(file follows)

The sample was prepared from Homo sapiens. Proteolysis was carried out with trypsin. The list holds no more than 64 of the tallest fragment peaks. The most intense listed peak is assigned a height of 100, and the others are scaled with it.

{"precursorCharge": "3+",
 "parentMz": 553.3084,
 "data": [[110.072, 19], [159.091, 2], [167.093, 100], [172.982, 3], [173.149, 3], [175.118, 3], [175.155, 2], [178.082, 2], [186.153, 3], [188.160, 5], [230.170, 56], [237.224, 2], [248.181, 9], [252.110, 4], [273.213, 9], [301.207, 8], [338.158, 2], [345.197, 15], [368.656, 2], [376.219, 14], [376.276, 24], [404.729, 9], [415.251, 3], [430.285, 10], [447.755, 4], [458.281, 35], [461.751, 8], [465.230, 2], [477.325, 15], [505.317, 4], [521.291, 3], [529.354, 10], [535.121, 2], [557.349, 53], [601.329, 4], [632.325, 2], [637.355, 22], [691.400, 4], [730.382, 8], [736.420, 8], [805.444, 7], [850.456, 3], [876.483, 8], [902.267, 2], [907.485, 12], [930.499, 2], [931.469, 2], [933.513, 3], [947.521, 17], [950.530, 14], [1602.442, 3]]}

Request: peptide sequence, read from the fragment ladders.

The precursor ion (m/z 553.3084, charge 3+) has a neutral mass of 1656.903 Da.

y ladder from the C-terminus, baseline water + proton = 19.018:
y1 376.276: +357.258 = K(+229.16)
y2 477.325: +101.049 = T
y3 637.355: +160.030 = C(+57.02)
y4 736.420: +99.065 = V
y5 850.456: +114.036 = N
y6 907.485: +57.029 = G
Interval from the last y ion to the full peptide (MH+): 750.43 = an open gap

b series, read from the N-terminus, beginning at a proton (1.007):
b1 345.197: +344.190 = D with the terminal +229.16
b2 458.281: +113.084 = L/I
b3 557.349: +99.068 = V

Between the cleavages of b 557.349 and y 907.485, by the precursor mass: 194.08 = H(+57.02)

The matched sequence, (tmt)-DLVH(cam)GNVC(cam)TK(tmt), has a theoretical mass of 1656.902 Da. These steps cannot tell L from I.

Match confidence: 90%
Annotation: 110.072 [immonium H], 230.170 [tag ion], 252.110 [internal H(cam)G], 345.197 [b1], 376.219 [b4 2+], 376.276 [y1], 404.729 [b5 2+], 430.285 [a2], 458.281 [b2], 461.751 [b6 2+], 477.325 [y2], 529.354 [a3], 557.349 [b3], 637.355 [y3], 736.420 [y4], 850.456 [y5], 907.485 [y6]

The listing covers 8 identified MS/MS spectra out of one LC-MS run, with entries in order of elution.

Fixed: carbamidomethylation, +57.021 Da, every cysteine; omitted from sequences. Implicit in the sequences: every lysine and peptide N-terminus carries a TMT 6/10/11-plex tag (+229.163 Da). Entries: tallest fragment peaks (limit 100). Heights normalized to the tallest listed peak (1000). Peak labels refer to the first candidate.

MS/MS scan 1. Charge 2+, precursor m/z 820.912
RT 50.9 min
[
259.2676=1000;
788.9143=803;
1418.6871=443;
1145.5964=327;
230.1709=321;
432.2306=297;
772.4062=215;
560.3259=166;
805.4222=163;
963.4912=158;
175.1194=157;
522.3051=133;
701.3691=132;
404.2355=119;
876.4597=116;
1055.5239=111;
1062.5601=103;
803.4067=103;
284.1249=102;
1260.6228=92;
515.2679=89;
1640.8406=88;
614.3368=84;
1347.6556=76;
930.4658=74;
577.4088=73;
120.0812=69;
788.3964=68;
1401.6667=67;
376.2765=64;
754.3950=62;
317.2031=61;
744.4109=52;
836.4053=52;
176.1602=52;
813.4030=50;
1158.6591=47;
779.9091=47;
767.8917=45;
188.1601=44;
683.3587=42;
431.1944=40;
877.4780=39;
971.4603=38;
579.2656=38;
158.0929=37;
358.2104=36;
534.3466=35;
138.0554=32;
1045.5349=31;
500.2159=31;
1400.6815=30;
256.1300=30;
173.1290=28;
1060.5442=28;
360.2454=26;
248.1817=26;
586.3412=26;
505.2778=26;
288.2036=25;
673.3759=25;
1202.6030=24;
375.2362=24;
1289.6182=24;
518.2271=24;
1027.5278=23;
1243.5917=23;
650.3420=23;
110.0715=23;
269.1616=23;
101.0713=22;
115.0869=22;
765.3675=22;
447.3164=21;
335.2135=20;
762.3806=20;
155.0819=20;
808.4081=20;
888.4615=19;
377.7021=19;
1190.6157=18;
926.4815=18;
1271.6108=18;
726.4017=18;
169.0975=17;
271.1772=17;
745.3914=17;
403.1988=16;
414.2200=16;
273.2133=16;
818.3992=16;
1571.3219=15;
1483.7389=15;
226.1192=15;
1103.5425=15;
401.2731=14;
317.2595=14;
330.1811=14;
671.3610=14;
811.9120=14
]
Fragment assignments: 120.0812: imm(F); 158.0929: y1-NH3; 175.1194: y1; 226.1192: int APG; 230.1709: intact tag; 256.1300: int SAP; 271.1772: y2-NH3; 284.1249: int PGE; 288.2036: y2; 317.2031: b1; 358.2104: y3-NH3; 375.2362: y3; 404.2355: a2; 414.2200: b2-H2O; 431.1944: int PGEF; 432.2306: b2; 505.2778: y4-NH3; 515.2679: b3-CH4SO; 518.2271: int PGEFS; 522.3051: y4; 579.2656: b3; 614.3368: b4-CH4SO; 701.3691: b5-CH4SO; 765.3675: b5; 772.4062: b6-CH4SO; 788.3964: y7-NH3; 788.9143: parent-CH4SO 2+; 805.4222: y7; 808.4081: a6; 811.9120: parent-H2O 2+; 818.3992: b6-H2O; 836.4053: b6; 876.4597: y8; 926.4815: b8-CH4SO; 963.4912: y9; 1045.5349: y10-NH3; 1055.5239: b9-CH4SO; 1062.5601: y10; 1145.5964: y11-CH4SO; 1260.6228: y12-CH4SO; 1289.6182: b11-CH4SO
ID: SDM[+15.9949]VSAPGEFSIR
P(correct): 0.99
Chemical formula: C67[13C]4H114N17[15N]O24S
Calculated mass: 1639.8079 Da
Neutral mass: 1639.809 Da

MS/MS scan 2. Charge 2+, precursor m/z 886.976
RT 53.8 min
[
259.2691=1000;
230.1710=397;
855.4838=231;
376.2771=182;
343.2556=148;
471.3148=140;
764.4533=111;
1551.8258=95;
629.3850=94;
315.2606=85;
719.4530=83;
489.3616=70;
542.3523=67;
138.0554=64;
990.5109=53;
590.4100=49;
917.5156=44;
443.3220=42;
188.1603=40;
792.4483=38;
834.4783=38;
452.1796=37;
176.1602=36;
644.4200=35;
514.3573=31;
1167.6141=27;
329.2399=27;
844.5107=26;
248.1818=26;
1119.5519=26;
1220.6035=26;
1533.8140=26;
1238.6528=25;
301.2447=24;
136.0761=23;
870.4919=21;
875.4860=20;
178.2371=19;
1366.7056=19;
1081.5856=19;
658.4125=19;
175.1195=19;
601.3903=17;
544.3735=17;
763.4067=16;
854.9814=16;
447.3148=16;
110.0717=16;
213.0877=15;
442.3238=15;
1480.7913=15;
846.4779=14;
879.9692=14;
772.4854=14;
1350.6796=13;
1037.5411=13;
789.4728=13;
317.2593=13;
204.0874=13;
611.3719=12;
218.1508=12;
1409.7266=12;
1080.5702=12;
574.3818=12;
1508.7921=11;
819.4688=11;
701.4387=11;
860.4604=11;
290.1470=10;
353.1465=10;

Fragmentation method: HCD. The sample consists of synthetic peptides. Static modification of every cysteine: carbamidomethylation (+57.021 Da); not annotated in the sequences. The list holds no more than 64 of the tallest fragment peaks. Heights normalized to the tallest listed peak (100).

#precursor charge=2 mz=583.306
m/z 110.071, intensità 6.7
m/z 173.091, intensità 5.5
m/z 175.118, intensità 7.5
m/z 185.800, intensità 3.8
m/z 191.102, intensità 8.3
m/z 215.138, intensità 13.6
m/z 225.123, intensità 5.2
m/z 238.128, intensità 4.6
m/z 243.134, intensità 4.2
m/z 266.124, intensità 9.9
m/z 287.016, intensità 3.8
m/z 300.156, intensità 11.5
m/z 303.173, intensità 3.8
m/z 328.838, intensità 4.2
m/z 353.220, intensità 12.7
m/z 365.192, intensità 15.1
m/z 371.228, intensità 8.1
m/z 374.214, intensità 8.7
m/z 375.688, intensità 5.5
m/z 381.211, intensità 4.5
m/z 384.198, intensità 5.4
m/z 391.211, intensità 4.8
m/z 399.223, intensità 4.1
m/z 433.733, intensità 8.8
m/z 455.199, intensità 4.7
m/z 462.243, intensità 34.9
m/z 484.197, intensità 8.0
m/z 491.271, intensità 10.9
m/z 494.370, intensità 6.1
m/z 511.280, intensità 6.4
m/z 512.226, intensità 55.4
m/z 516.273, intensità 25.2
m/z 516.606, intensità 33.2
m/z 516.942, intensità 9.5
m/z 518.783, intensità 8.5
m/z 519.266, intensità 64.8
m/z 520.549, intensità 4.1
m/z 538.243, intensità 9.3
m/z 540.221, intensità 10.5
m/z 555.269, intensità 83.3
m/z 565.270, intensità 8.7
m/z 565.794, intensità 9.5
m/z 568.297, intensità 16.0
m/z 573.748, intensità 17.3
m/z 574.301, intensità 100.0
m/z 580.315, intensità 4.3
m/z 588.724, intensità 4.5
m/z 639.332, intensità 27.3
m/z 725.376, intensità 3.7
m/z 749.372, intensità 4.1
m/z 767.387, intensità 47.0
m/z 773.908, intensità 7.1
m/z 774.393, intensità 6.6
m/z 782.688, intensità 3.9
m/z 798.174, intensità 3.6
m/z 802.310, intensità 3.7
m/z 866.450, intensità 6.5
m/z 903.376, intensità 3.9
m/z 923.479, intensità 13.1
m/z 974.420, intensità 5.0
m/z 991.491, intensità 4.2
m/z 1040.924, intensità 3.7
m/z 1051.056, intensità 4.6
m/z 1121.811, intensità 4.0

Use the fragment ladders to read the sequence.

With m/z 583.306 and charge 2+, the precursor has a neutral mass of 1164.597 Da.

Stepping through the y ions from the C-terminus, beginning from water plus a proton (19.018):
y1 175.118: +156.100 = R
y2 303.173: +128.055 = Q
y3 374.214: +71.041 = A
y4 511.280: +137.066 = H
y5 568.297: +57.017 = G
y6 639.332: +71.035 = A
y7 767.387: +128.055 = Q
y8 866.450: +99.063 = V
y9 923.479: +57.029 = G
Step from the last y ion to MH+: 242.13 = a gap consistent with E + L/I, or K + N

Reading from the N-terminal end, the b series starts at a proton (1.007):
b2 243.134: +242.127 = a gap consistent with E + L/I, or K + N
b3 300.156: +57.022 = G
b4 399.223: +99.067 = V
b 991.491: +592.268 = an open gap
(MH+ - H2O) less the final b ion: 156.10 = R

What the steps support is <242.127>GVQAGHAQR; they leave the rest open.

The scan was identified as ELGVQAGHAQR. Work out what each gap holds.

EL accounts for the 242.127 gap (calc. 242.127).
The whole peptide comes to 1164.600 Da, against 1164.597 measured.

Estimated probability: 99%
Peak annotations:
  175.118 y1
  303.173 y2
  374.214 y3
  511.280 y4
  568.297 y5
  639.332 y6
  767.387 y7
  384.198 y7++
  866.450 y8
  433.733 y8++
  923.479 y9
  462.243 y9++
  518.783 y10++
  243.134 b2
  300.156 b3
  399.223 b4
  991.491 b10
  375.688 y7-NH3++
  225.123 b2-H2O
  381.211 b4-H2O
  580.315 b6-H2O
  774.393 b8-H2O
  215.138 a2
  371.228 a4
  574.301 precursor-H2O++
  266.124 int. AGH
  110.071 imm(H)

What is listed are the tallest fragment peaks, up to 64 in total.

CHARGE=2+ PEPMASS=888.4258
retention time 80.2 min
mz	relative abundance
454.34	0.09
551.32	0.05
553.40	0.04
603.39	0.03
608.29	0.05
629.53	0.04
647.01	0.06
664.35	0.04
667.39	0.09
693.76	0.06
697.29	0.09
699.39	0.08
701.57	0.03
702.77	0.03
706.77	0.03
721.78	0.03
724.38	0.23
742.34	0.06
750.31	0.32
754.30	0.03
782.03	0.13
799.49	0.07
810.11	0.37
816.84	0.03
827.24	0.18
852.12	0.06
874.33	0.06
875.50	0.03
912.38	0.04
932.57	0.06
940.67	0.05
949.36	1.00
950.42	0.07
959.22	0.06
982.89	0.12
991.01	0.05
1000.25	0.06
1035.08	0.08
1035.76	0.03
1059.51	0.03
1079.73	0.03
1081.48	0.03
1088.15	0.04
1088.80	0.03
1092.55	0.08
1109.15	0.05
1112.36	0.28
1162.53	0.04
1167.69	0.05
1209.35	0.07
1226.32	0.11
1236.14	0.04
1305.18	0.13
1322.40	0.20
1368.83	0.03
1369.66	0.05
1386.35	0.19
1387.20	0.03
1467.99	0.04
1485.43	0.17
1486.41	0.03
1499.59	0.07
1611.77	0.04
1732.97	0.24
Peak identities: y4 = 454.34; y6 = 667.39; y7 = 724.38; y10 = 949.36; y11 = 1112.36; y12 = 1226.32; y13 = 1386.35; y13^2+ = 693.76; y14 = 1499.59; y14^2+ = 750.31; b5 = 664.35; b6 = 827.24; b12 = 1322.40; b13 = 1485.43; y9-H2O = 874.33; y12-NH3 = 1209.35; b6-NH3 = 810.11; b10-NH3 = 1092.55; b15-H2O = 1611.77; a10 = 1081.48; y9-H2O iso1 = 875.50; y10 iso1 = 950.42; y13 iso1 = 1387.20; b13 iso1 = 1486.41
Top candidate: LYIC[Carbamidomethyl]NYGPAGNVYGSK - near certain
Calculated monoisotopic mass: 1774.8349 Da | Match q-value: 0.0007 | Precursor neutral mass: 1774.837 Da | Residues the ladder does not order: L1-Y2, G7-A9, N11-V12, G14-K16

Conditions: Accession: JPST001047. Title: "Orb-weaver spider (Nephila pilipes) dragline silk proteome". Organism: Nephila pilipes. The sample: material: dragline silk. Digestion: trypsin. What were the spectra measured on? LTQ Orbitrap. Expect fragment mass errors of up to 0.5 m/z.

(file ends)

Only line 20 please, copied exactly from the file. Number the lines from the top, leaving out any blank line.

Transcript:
The matched sequence, (tmt)-DLVH(cam)GNVC(cam)TK(tmt), has a theoretical mass of 1656.902 Da. These steps cannot tell L from I.